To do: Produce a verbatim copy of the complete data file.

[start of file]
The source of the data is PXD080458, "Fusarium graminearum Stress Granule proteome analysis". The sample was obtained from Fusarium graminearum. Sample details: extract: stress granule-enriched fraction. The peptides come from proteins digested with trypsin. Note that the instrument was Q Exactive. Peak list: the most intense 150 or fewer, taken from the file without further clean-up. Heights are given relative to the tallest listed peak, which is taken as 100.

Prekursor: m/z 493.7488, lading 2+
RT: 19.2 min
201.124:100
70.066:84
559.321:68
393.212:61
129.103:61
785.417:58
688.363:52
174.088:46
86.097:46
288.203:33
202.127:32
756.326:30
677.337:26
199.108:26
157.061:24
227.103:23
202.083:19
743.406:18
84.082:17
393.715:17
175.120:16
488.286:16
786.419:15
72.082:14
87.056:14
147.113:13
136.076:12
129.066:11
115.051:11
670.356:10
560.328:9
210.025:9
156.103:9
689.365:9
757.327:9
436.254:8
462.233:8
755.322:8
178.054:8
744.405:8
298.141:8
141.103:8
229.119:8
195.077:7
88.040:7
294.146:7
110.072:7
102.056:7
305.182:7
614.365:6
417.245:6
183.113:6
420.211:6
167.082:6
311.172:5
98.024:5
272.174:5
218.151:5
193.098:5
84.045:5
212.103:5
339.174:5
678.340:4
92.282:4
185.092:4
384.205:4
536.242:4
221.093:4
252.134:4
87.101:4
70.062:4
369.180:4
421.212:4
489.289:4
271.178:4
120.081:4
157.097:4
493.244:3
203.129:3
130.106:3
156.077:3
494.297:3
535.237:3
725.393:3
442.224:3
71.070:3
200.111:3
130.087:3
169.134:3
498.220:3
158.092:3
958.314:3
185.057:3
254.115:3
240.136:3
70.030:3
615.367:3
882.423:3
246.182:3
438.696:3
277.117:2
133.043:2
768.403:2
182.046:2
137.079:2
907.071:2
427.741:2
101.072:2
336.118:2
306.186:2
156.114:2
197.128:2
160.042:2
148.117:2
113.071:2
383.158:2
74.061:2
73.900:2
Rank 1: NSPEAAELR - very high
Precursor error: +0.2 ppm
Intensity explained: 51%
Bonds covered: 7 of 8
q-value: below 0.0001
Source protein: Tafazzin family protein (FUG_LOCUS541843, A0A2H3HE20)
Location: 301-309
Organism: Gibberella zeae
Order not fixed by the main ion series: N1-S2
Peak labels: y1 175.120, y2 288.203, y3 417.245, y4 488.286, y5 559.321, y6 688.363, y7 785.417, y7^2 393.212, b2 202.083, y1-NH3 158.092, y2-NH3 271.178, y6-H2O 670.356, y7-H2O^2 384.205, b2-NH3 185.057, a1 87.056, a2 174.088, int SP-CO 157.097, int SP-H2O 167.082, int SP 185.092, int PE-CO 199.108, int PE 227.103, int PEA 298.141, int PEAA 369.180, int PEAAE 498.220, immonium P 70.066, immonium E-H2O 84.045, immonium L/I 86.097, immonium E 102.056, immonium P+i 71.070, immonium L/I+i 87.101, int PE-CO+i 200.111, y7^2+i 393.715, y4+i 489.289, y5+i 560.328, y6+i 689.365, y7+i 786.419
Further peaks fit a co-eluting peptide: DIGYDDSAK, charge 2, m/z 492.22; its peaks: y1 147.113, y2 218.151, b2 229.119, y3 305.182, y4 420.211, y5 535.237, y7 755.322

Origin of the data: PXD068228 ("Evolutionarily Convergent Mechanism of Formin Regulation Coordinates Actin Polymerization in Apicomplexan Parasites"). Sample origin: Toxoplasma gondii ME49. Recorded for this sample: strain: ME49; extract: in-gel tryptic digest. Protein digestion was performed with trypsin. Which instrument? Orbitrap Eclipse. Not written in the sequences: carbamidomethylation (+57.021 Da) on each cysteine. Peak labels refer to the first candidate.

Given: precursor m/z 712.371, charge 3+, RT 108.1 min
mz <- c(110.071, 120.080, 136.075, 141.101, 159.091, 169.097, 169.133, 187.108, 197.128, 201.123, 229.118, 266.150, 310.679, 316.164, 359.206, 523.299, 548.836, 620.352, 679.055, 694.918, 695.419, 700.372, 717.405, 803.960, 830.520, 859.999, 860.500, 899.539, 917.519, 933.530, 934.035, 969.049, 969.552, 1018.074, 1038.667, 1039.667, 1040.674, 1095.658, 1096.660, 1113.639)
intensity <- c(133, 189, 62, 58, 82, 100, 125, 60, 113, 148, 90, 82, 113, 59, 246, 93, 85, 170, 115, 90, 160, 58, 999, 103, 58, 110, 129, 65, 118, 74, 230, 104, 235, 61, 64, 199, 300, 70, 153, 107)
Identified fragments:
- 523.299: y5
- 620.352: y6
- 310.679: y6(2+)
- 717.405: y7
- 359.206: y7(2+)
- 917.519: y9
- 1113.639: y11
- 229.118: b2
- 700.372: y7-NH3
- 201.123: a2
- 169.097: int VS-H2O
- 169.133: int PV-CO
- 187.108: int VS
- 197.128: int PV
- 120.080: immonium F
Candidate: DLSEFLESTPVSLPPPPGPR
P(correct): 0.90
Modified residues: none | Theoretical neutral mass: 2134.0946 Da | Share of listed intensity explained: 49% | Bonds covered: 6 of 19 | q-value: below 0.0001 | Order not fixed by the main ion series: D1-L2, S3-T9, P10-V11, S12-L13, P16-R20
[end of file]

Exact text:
The source of the data is PXD080458, "Fusarium graminearum Stress Granule proteome analysis". The sample was obtained from Fusarium graminearum. Sample details: extract: stress granule-enriched fraction. The peptides come from proteins digested with trypsin. Note that the instrument was Q Exactive. Peak list: the most intense 150 or fewer, taken from the file without further clean-up. Heights are given relative to the tallest listed peak, which is taken as 100.

Prekursor: m/z 493.7488, lading 2+
RT: 19.2 min
201.124:100
70.066:84
559.321:68
393.212:61
129.103:61
785.417:58
688.363:52
174.088:46
86.097:46
288.203:33
202.127:32
756.326:30
677.337:26
199.108:26
157.061:24
227.103:23
202.083:19
743.406:18
84.082:17
393.715:17
175.120:16
488.286:16
786.419:15
72.082:14
87.056:14
147.113:13
136.076:12
129.066:11
115.051:11
670.356:10
560.328:9
210.025:9
156.103:9
689.365:9
757.327:9
436.254:8
462.233:8
755.322:8
178.054:8
744.405:8
298.141:8
141.103:8
229.119:8
195.077:7
88.040:7
294.146:7
110.072:7
102.056:7
305.182:7
614.365:6
417.245:6
183.113:6
420.211:6
167.082:6
311.172:5
98.024:5
272.174:5
218.151:5
193.098:5
84.045:5
212.103:5
339.174:5
678.340:4
92.282:4
185.092:4
384.205:4
536.242:4
221.093:4
252.134:4
87.101:4
70.062:4
369.180:4
421.212:4
489.289:4
271.178:4
120.081:4
157.097:4
493.244:3
203.129:3
130.106:3
156.077:3
494.297:3
535.237:3
725.393:3
442.224:3
71.070:3
200.111:3
130.087:3
169.134:3
498.220:3
158.092:3
958.314:3
185.057:3
254.115:3
240.136:3
70.030:3
615.367:3
882.423:3
246.182:3
438.696:3
277.117:2
133.043:2
768.403:2
182.046:2
137.079:2
907.071:2
427.741:2
101.072:2
336.118:2
306.186:2
156.114:2
197.128:2
160.042:2
148.117:2
113.071:2
383.158:2
74.061:2
73.900:2
Rank 1: NSPEAAELR - very high
Precursor error: +0.2 ppm
Intensity explained: 51%
Bonds covered: 7 of 8
q-value: below 0.0001
Source protein: Tafazzin family protein (FUG_LOCUS541843, A0A2H3HE20)
Location: 301-309
Organism: Gibberella zeae
Order not fixed by the main ion series: N1-S2
Peak labels: y1 175.120, y2 288.203, y3 417.245, y4 488.286, y5 559.321, y6 688.363, y7 785.417, y7^2 393.212, b2 202.083, y1-NH3 158.092, y2-NH3 271.178, y6-H2O 670.356, y7-H2O^2 384.205, b2-NH3 185.057, a1 87.056, a2 174.088, int SP-CO 157.097, int SP-H2O 167.082, int SP 185.092, int PE-CO 199.108, int PE 227.103, int PEA 298.141, int PEAA 369.180, int PEAAE 498.220, immonium P 70.066, immonium E-H2O 84.045, immonium L/I 86.097, immonium E 102.056, immonium P+i 71.070, immonium L/I+i 87.101, int PE-CO+i 200.111, y7^2+i 393.715, y4+i 489.289, y5+i 560.328, y6+i 689.365, y7+i 786.419
Further peaks fit a co-eluting peptide: DIGYDDSAK, charge 2, m/z 492.22; its peaks: y1 147.113, y2 218.151, b2 229.119, y3 305.182, y4 420.211, y5 535.237, y7 755.322

Origin of the data: PXD068228 ("Evolutionarily Convergent Mechanism of Formin Regulation Coordinates Actin Polymerization in Apicomplexan Parasites"). Sample origin: Toxoplasma gondii ME49. Recorded for this sample: strain: ME49; extract: in-gel tryptic digest. Protein digestion was performed with trypsin. Which instrument? Orbitrap Eclipse. Not written in the sequences: carbamidomethylation (+57.021 Da) on each cysteine. Peak labels refer to the first candidate.

Given: precursor m/z 712.371, charge 3+, RT 108.1 min
mz <- c(110.071, 120.080, 136.075, 141.101, 159.091, 169.097, 169.133, 187.108, 197.128, 201.123, 229.118, 266.150, 310.679, 316.164, 359.206, 523.299, 548.836, 620.352, 679.055, 694.918, 695.419, 700.372, 717.405, 803.960, 830.520, 859.999, 860.500, 899.539, 917.519, 933.530, 934.035, 969.049, 969.552, 1018.074, 1038.667, 1039.667, 1040.674, 1095.658, 1096.660, 1113.639)
intensity <- c(133, 189, 62, 58, 82, 100, 125, 60, 113, 148, 90, 82, 113, 59, 246, 93, 85, 170, 115, 90, 160, 58, 999, 103, 58, 110, 129, 65, 118, 74, 230, 104, 235, 61, 64, 199, 300, 70, 153, 107)
Identified fragments:
- 523.299: y5
- 620.352: y6
- 310.679: y6(2+)
- 717.405: y7
- 359.206: y7(2+)
- 917.519: y9
- 1113.639: y11
- 229.118: b2
- 700.372: y7-NH3
- 201.123: a2
- 169.097: int VS-H2O
- 169.133: int PV-CO
- 187.108: int VS
- 197.128: int PV
- 120.080: immonium F
Candidate: DLSEFLESTPVSLPPPPGPR
P(correct): 0.90
Modified residues: none | Theoretical neutral mass: 2134.0946 Da | Share of listed intensity explained: 49% | Bonds covered: 6 of 19 | q-value: below 0.0001 | Order not fixed by the main ion series: D1-L2, S3-T9, P10-V11, S12-L13, P16-R20